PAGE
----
Still others are focusing on an essential “New York” quality. For example, Wijnanda Deroo’s photographs of New York City’s popular and renowned eateries and restaurants are unpeopled, evoking the comical or the eerie, the fantastic or surreal in their décor and design. Most distinctive in these images is the quietude or emptiness that her pictures can suggest, a quality that is rare among the city’s more commercial venues.
Still other artists are engaged in a study of New Yorkers themselves, focusing on the people who comprise the city; one such study, by Erwin Olaf, will imaginatively portray African-Americans in the early 20th century through a series of narrative tableaux. Other portfolios focusing on the inhabitants of the metropolis will include, surprisingly, Charlotte Dumas’ portraits of regal-looking, though fearsome, shelter dogs.
As a whole, the photographs on view will provide a portrait of New York City that draws on the historic, cultural, geographic, and even political factors that contributed to the evolution of New York City and to what it is today.
The 13 artists and their lines of inquiry are (listed alphabetically):
Morad Bouchakour—street photography taken in neighborhoods throughout the city, including those in Harlem, the Bronx, and along Park Avenue
Misha de Ridder—monumental landscapes, including the forests, the wetlands, the rolling hills, and abundant wildlife; Jamaica Bay, Great Kills Park, and other exotic and beautiful places along the Hudson river banks will be featured
Wijnanda Deroo—interiors of restaurants, including coffee shops, snack bars, and eateries in East Harlem, Chinatown, and other city neighborhoods, reflecting New York’s diversity
Rineke Dijkstra—large portraits from her series depicting bathers at Coney Island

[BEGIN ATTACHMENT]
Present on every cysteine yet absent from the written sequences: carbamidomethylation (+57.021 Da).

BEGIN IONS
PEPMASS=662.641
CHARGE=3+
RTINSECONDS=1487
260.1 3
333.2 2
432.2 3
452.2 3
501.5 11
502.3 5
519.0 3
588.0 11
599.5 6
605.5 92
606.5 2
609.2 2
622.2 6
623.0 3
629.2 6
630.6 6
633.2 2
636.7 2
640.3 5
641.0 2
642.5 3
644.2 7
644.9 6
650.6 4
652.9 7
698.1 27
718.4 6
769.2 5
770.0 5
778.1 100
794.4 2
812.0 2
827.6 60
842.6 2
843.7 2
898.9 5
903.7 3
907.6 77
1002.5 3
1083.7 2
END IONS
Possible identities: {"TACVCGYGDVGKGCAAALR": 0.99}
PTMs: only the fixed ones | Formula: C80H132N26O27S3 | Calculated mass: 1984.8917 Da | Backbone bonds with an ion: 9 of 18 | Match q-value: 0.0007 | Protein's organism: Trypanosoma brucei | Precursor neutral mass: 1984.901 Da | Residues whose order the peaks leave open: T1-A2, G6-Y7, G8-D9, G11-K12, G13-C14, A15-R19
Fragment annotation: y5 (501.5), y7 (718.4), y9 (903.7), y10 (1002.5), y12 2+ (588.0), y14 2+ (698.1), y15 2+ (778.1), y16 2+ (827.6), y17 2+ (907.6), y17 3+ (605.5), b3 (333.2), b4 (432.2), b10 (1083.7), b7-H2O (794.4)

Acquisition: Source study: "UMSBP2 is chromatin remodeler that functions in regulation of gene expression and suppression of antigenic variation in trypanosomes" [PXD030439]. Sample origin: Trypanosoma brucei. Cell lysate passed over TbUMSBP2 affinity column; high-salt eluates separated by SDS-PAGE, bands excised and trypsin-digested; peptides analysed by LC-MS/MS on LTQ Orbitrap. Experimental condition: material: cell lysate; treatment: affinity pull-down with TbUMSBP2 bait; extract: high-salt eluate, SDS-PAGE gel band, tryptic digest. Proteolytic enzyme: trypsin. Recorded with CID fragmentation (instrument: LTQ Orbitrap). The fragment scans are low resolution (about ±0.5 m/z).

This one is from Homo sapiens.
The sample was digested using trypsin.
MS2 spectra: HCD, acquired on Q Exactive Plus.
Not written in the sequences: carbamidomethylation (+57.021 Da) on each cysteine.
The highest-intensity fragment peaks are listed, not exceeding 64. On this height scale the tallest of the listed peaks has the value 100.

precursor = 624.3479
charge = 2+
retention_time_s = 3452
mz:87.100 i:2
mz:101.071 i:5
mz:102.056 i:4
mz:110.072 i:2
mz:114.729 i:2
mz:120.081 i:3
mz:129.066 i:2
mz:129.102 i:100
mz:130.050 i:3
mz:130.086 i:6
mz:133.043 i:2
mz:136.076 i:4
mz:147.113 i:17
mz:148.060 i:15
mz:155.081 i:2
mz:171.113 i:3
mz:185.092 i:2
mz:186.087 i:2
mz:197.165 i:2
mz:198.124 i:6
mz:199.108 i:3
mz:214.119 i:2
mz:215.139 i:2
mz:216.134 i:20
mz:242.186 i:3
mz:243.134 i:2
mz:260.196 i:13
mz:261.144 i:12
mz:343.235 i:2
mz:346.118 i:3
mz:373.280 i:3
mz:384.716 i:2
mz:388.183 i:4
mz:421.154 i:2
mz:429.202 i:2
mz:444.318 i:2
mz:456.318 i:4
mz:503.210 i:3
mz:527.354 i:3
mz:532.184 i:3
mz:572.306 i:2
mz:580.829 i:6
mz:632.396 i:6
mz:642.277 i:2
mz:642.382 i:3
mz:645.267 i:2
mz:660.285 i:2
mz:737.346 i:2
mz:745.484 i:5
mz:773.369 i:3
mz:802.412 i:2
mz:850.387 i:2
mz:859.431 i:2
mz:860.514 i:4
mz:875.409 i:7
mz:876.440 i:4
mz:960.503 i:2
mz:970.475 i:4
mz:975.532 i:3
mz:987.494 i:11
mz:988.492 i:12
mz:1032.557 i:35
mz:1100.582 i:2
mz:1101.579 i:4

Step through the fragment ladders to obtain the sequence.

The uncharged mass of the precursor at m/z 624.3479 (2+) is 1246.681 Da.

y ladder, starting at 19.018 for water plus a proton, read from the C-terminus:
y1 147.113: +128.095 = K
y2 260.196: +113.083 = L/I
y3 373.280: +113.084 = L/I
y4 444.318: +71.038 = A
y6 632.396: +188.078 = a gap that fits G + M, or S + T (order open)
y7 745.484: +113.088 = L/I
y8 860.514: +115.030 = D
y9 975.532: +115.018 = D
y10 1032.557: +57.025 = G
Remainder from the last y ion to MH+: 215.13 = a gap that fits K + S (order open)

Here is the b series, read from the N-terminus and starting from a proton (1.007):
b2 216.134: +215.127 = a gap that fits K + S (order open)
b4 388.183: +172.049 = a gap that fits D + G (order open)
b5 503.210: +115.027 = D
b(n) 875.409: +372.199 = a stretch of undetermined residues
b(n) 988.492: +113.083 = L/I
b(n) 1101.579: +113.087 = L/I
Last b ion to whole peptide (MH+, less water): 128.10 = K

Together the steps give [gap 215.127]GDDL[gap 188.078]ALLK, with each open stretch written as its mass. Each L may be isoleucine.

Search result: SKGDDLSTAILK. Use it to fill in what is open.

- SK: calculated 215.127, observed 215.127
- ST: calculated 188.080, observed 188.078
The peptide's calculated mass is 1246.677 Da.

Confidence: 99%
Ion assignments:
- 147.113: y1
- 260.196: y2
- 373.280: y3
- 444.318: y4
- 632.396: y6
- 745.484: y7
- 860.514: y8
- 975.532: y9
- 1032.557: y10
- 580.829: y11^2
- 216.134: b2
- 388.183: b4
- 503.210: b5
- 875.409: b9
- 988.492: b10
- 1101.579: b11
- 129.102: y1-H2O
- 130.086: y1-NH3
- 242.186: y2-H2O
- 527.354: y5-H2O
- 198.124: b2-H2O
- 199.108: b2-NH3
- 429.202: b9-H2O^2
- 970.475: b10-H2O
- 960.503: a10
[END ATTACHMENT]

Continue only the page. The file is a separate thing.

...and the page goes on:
Charlotte Dumas—portraits of shelter dogs, made in all five boroughs, lit and styled in the tradition of Dutch old master paintings
Hendrik Kerstens—large formal portraits of his daughter, Paola, who has been his muse and virtually only sitter throughout his career; the portraits evoke “Dutchness” with wit and deceptively clever time-warping through the use of costume and painterly lighting
Arno Nollen—portraits of people on the street, arranged in a grid
Erwin Olaf—conceptual, staged portraits of African-American families of the early 20th century, photographed entirely in his studio
Jaap Scheeren—playful photographs of situations and encounters that the 17th-century explorers may have found, staged within modern-day New York City
Danielle Van Ark—New Yorkers attending art gallery and museum exhibitions
Inez van Lamsweerde and Vinoodh Matadin—portraits of well-known New Yorkers and celebrities, many of which have appeared in The New York Times Magazine, including their images of Gwyneth Paltrow, Tim Robbins, Marc Jacobs, Natalie Portman, Heath Ledger, Mickey Rourke, and many more
Hellen van Meene—portraits of New York City school children
Marloes Krijnen, director of FOAM Fotografiemuseum Amsterdam, has written: “FOAM has become by far the most popular photography museum in the Netherlands, and its broad range of activities holds a clear position within the (inter)national photography field.”
Krijnen continued: “NY400 is an important opportunity to strengthen this position and to work together with international partners. This manifests itself in a collaboration aiming at presenting Dutch photography to an international public. Significant in Dutch Seen: New York Rediscovered is the combination of established Dutch names and the new, talented generation.”